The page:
Archive for February, 2009

Any Ideas??

Posted February 28, 2009 By Jandy

Does anyone know of a database source that lists books by the location of their settings?

For example, the Maisie Dobbs series is set in London, Things Fall Apart by Chinua Achebe takes place in mid-Africa, Endangered Species by Nevada Barr takes place at the Cumberland Island National Seashore off the coast of Georgia and Doctor Zhivago takes place in Moscow and across Russia. Is there a database out on the Internet that tracks that?

999 and Alps Vacation Challenge – February Report

Posted February 28, 2009 By Jandy

Promises in Death by J.D. RobbNow I have 14 books read for the 999 challenge. If I stay on this track I’ll finish nicely in December. I’m currently reading the new J.D. Robb that came out this week, Promises in Death, so that will add another one in my 2009 reads.

Actually, 2009 books won’t be hard. I walked into Mysterious Galaxy today to purchase Promises and Among the Mad, the new Maisie Dobbs mystery by Jacqueline Winspear. While there I found three other books I want/need to buy – Plum Spooky by Janet Evanovich (2008, not 2009), The Revenge of the Spellmans by Lisa Lutz, and Horizon, the 4th Sharing Knife novel by Lois McMaster Bujold. But I couldn’t afford 5 books at full price, so I only bought the 2 today. I’ll get the others at Mysterious Galaxy later…

The 999 Challenge is on target. I’m not so sure about the Alps vacation target. I only have another 5 weeks and haven’t any clues for Heidelberg, the Alps, or Lucerne. I’ll use Among the Mad for London even if it takes place 75 years ago. I’ll look for translations, if I can, to further both challenges at once. We’ll see…

Agatha Awards Nominees

Posted February 26, 2009 By Jandy

The Agatha Awards Nominees for best mysteries of 2008 are posted at Malice Domestic. Nope, I haven’t read any of them, although I bought Buckingham Palace Gardens by Anne Perry for my sister.

Choreography to Make You Laugh

Posted February 25, 2009 By Jandy

No, this doesn’t have anything to do with any of my reading, library groups, or anything along those lines. It’s just funny and worth watching.

Thanks to my old neighbor for linking to this in Facebook. If you look through YouTube it appears there are more of these. When I have an hour to waste I’ll have to check them out.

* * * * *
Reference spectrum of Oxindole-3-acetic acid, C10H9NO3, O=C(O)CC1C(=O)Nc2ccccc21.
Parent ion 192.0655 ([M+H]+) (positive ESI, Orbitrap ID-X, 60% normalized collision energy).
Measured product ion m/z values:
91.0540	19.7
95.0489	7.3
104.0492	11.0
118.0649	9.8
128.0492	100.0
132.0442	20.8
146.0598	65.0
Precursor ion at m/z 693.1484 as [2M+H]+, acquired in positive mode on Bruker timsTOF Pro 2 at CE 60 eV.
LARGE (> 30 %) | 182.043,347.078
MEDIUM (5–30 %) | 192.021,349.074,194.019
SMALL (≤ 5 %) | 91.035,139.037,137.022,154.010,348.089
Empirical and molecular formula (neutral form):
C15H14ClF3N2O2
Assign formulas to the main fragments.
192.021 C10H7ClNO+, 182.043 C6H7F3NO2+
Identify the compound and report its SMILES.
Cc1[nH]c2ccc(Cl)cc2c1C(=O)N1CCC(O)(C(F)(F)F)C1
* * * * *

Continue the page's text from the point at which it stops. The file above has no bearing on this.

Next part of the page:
Reading Oddities – Part 3

Posted February 23, 2009 By Jandy

The Little Book by Selden EdwardsIf I’d ever heard of Gustav Mahler before reading The Little Book, I don’t recall. I was raised with classical music in my home so may have heard his work, but I can’t connect any. You can say I was introduced to this musician in the last book I read. Now I’m reading A Dwarf Kingdom, a dark French mystery by Nicolas Freeling. In the recovery aftermath of a brutal incident, Castang, the protagonist, is wallowing in music. His daughter guesses the piece is Kindertotenlider – by Mahler.

I did a double take – once again those reading oddities can sneak right up on you.

@ Your Library

Posted February 23, 2009 By Jandy

The free community public library is well established in many places around the world. In this current recession, it’s a great source for more than books. Check out this list of Money Saving Tips at the Museums, Libraries and Archives Council in the UK.

I’ve taken advantage of many of these tips. One suggestion is to learn a language from the library’s audio collection. I already have quick traveler’s guides to German and French downloaded because I’m going to Europe in April. My library’s audio collection includes a group of “In Flight” lessons, presumably so you can learn the basics for travel while you’re on the plan to a county.

I misread one item on the list. “Some library services let you borrow a smart meter to measure your how much electricity you use at home…” I quickly read “electricity you use at home”. Hey, I could take my laptop to my local library and use their wireless and electricity instead of my own…